Locals Take to the Outdoors for the Annual Concord Christmas Bird Count
(EDITOR'S NOTE: The following is a release from the Sudbury Valley Trustees.)
On Jan. 2, local bird and nature enthusiasts came out for the annual Concord Christmas Bird Count. The Concord Christmas Bird Count is part of a national effort that the National Audubon Society has organized for the last 112 years. Concord has participated in the national count for over 50 years.
Participants in local bird counts tally species within a defined circular area. Each count circle is defined by a center point with a radius of 7.5 miles. The local count circle is centered where the town lines of Concord, Acton, Maynard and Sudbury converge, covering all or part of 18 towns. There are over two thousand areas, or count circles in the Americas and Pacific Islands.
This year roughly 350 people participated in annual Concord count. Field parties are teams of volunteers who devote a portion or all of their day outdoors, collecting and recording observations from their assigned locations. Feeder-watchers join in by reporting birds in their yard or by their feeder, without having to brave the weather conditions on the day of the count.
Peter Alden, world-renowned naturalist, initiated the first Concord Bird Count in 1960. Today he serves as participant, Concord town coordinator, and co-compiler with Norman Levey. Alden can easily rattle off the common birds from the 1960’s, which have largely disappeared from this area in recent years (Ruffed Grouse, Ring-necked Pheasant), as well as the current increase in sightings of other species (Turkey Vultures, reported in nearly every town in the circle this year).
Canada Geese, Black-capped Chickadees, and European Starlings topped the list this year for the most sightings. New high counts were set for several species. The two Merlins found in Acton and Stow beat previous record of one. The 342 American Coots at Great Meadows in Concord and in Acton beat previous high of 141.
“The high count of American Coots were likely the result of this extraordinarily warm winter. With enough open water, birds will spend the winter,” according to Alden. In total, 68 species were found.
This year was notable not only for what was found, but also for the birds that were not seen. In prior years, northern tundra and boreal forest birds such as Redpolls, Pine Siskins, Bohemian Waxwings and Northern Shrikes have come south to this area. With the mild start to the winter, those birds have not made their way to this region. “As results from other regions are compiled, it’s possible we will see that these birds went to Wisconsin or Minnesota,” says Alden.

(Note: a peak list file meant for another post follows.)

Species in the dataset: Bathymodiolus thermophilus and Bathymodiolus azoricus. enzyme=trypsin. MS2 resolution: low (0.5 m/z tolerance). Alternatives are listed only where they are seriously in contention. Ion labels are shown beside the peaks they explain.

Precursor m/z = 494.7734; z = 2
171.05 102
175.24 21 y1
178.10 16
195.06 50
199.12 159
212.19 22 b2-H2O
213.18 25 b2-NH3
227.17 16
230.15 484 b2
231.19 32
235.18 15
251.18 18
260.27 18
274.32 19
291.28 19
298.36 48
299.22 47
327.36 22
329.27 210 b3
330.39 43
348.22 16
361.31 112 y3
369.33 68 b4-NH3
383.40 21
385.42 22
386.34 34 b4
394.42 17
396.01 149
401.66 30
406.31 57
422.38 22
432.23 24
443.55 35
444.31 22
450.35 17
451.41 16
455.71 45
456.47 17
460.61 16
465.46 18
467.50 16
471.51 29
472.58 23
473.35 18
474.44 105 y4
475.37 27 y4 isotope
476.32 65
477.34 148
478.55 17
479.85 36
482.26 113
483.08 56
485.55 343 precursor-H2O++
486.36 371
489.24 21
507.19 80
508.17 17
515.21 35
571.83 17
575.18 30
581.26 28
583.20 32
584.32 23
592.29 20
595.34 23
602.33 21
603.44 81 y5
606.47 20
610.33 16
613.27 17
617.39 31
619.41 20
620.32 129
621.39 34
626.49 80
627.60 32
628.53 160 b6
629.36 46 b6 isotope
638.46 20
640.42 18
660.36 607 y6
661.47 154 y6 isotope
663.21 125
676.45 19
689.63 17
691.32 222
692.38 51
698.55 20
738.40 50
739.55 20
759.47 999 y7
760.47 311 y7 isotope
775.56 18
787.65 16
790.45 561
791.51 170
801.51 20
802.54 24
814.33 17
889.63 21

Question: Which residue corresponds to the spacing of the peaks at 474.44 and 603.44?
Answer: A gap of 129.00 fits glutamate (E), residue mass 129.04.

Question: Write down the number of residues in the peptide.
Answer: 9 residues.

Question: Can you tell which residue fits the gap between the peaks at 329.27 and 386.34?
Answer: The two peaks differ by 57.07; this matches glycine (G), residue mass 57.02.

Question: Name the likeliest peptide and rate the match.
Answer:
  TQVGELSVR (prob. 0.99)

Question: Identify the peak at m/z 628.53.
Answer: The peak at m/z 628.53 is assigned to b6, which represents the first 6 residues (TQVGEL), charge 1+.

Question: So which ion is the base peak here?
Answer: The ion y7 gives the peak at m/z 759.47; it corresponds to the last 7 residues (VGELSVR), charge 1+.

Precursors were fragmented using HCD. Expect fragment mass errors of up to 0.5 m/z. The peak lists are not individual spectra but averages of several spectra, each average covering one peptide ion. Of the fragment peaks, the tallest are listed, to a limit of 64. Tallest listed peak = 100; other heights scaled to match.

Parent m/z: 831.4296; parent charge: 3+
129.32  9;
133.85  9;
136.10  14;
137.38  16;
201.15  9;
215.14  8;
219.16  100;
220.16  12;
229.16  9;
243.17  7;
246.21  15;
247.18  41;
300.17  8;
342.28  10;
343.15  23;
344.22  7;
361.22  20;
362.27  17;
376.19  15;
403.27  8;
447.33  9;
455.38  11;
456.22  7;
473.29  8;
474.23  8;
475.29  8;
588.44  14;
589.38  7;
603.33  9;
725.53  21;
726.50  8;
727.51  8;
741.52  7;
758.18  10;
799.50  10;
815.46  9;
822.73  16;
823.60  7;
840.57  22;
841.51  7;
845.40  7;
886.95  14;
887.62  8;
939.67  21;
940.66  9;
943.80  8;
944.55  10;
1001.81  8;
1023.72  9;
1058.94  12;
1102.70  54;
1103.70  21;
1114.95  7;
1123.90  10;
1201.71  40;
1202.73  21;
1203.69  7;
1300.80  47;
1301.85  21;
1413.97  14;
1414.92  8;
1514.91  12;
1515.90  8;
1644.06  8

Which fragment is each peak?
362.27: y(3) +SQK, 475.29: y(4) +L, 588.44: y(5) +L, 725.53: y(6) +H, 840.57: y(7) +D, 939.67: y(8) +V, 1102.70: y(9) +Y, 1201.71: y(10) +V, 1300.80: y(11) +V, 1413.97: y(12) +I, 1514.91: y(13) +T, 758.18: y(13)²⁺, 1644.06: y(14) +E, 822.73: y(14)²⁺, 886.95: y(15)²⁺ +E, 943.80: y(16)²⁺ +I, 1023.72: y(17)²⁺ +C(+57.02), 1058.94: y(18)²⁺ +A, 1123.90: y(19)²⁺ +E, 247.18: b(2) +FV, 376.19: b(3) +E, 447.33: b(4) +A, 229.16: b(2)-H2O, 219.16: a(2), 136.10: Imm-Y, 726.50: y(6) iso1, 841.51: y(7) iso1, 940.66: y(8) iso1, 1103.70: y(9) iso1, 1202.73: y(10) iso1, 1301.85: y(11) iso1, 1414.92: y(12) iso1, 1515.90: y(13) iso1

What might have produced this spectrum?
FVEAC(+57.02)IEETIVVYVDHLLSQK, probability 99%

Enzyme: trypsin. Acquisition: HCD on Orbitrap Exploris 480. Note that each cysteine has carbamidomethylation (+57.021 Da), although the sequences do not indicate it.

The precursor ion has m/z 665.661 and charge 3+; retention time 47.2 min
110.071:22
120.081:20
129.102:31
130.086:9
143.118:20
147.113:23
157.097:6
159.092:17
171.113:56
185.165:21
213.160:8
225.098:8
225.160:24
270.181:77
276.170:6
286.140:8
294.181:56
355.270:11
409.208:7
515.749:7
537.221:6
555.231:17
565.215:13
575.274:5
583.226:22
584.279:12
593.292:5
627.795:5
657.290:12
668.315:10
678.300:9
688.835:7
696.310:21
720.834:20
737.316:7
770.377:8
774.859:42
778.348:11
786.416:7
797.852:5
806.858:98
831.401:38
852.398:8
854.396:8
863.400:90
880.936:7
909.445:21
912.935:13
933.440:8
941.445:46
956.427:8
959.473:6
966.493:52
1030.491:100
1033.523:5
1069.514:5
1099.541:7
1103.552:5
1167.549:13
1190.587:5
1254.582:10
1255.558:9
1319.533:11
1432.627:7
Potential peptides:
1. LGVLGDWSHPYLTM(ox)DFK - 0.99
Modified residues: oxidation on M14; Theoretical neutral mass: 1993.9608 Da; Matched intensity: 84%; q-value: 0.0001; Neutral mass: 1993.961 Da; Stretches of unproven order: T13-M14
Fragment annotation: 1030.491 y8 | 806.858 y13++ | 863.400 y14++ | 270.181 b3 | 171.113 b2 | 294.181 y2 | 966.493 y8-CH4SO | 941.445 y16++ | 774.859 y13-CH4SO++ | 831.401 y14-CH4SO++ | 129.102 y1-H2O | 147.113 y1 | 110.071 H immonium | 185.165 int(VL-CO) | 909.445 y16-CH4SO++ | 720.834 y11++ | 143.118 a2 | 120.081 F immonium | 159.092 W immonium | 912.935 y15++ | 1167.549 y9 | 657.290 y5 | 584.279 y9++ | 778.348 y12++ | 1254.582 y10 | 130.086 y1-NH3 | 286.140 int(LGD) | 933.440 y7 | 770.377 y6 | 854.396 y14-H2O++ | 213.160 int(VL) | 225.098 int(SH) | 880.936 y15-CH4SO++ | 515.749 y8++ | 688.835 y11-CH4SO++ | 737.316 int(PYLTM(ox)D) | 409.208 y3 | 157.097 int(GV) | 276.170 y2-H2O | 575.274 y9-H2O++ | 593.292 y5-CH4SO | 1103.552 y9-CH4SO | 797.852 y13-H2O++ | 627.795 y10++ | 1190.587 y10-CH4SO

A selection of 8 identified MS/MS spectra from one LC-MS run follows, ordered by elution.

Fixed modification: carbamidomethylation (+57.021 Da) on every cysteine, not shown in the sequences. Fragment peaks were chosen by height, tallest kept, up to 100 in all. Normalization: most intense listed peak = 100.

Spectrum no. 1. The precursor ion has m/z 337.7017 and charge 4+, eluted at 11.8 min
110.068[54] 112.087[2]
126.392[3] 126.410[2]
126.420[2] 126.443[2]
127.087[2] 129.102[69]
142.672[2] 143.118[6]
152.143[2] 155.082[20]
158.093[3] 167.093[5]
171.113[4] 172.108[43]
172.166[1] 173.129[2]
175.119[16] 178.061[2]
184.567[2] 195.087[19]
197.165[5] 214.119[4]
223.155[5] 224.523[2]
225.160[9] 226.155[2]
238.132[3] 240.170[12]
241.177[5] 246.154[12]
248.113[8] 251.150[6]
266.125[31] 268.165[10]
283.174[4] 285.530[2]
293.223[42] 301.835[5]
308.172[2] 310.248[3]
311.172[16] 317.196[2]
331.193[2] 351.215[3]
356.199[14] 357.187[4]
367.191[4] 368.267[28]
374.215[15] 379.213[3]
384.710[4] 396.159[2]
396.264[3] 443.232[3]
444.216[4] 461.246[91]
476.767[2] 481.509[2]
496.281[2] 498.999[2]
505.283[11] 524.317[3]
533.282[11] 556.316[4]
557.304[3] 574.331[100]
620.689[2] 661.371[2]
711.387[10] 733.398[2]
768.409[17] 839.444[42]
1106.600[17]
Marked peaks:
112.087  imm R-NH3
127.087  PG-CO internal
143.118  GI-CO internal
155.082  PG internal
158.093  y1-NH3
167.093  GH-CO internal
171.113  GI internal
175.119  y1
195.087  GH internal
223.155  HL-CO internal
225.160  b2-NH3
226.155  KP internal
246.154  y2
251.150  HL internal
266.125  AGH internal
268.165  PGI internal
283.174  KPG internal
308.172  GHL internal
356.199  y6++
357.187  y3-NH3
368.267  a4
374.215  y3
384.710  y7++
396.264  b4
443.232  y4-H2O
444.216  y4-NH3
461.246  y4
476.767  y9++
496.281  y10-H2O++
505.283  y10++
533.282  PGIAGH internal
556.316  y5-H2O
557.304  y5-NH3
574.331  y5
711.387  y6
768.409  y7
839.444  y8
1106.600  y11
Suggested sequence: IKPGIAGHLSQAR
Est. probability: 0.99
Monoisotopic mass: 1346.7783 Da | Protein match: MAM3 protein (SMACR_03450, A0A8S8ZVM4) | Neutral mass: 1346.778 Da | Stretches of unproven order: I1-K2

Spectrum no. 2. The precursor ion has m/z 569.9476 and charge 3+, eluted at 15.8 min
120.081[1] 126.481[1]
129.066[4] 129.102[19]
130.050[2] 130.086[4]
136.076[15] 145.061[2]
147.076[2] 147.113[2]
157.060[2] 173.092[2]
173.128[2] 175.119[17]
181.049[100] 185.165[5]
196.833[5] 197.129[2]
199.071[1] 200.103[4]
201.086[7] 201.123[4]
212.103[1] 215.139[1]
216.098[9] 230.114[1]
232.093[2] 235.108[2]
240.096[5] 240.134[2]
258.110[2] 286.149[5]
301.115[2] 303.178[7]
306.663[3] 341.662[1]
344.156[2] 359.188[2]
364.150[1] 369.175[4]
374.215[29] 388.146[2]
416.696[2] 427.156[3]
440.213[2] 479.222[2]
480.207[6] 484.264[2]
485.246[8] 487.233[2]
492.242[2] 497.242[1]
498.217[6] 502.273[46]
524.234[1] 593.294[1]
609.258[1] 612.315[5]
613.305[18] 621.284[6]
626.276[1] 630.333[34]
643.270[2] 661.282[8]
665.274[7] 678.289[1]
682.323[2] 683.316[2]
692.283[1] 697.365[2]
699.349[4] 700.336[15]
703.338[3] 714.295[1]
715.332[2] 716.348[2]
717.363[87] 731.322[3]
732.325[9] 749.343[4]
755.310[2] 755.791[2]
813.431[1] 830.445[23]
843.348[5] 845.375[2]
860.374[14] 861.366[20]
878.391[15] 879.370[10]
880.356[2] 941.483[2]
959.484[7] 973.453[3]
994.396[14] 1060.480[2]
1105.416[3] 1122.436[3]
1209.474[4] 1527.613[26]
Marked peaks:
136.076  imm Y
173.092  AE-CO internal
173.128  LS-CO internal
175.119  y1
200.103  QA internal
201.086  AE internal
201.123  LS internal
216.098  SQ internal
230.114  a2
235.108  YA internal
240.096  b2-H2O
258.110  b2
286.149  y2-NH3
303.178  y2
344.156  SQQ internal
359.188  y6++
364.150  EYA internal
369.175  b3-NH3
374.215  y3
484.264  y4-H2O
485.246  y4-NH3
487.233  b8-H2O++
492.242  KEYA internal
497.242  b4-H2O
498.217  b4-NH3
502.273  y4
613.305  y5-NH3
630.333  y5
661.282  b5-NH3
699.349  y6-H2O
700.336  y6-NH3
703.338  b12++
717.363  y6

For many volunteers, participating in the Concord Bird Count is an annual tradition. They follow a similar routine year-after-year, exploring the same locations.
Ron McAdow, Executive Director of Sudbury Valley Trustees, has been volunteering for over 10 years. McAdow says, “The efforts of many, including organizations such as SVT, have helped conserve land and protect wildlife habitat. The biodiversity in our region is a reflection of those efforts.” As an example, McAdow says, “More mature forests and standing deadwood are of great value for wildlife; many species of birds nest in tree cavities. One such bird, the Pileated Woodpecker, is still a special treat to see, but not as rare as it once was.”
SVT hosted the Concord Christmas Bird Count after-party at their Wolbach Farm headquarters in Sudbury. There, volunteers could share stories, photos, and enjoy the camaraderie of fellow bird counters, as well as hear proud proclamations of the most rare sighting.
The allure and wonder of bird watching has grown in popularity over the years. Birds are everywhere, and bird watching is a great outdoor activity. SVT and other local organizations create many opportunities to learn more about birds, wildlife and our natural surroundings.
Both Alden and McAdow encourage new bird watchers to get involved. Volunteers with any level of experience you can participate in the annual bird count by reporting birds seen in your yard or at your feeder, or by joining a field party. Visit concordcbc.org for further information.